First lady Dr. Jill Biden on Wednesday spent several hours at Walter Reed National Military Medical Center, undergoing a scheduled outpatient procedure that revealed a second area of concern for skin cancer.

According to a letter issued by White House physician Dr. Kevin O’Connor, Biden had a Mohs surgery to remove and examine a lesion on her left eyelid, which was recently discovered during a routine skin cancer checkup.

“The procedure confirmed the small lesion was basal cell carcinoma,” O’Connor wrote in the letter. “All cancerous tissue was successfully removed, and the margins were clear of any residual skin cancer cells.”

However, during a pre-operative consultation, O’Connor noted “an additional area of concern was identified on the left side of the first lady’s chest.”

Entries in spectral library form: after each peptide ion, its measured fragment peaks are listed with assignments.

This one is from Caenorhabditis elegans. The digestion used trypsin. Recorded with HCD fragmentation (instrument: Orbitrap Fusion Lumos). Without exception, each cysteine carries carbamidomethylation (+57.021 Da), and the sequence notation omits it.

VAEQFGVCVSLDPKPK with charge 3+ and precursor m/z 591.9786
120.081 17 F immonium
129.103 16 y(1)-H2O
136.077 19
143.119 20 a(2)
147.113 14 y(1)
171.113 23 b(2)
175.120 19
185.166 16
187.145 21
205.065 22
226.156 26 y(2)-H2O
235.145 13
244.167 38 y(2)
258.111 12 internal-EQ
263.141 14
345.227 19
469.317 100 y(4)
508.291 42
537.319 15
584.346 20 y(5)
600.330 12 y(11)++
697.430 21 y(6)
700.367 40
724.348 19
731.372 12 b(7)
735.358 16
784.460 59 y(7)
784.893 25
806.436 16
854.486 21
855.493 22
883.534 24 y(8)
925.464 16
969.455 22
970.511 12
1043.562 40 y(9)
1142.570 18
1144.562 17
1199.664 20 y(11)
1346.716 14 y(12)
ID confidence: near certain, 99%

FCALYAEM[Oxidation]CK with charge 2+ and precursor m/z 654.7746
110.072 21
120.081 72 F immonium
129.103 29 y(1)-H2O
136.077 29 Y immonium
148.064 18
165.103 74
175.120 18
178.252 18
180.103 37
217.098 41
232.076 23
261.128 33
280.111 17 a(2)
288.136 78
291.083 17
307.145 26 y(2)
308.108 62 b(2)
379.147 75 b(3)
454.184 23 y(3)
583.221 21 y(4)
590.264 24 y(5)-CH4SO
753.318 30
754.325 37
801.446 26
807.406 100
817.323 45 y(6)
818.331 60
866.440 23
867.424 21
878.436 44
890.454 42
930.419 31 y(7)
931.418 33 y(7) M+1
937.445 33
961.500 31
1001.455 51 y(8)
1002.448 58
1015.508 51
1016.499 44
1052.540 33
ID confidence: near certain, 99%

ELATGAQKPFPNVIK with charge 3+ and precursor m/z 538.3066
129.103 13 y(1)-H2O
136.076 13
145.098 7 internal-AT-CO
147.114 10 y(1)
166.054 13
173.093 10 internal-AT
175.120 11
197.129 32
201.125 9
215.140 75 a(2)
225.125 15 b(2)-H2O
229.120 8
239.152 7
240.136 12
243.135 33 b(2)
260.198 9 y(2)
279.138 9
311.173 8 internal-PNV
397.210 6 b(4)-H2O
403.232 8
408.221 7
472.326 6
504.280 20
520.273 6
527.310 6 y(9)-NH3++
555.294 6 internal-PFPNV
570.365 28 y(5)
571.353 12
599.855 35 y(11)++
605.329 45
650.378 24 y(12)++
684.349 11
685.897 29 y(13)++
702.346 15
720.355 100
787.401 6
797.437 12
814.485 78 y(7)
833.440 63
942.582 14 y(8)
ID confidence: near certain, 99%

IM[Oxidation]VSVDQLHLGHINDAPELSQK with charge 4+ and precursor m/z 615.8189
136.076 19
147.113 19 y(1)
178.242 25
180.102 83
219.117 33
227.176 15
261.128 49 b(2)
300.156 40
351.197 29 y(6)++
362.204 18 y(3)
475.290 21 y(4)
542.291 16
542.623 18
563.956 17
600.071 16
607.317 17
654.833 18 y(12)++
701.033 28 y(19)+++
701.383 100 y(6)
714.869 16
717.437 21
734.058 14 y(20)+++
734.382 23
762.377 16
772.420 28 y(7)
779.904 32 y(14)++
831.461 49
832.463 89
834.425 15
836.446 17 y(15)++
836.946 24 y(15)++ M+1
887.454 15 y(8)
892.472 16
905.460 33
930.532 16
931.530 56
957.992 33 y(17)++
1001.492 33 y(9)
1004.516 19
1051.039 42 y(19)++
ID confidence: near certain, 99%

This area was also treated with Mohs surgery on Wednesday, prolonging the length of the overall procedure and keeping the first lady, who was accompanied by President Joe Biden through most of the day, at Walter Reed longer than a White House official had previously indicated to CNN.

The chest lesion was also confirmed to be basal cell carcinoma, according to O’Connor, and was “successfully removed.”

The statement noted that the first lady, 71, was experiencing “some facial swelling and bruising” as a result of the surgery, but that she is in “good spirits” and “feeling well.” The first lady will remain at Walter Reed until later Wednesday evening, a White House official told CNN, and is scheduled to depart the medical center separately from the president, who returned to the White House in the late afternoon.

O’Connor’s letter about Jill Biden’s surgery noted that basal cell carcinoma lesions “do not tend to ‘spread’ or metastasize, as some more serious skin cancers such as melanoma or squamous cell carcinoma are known to do.”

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By Richard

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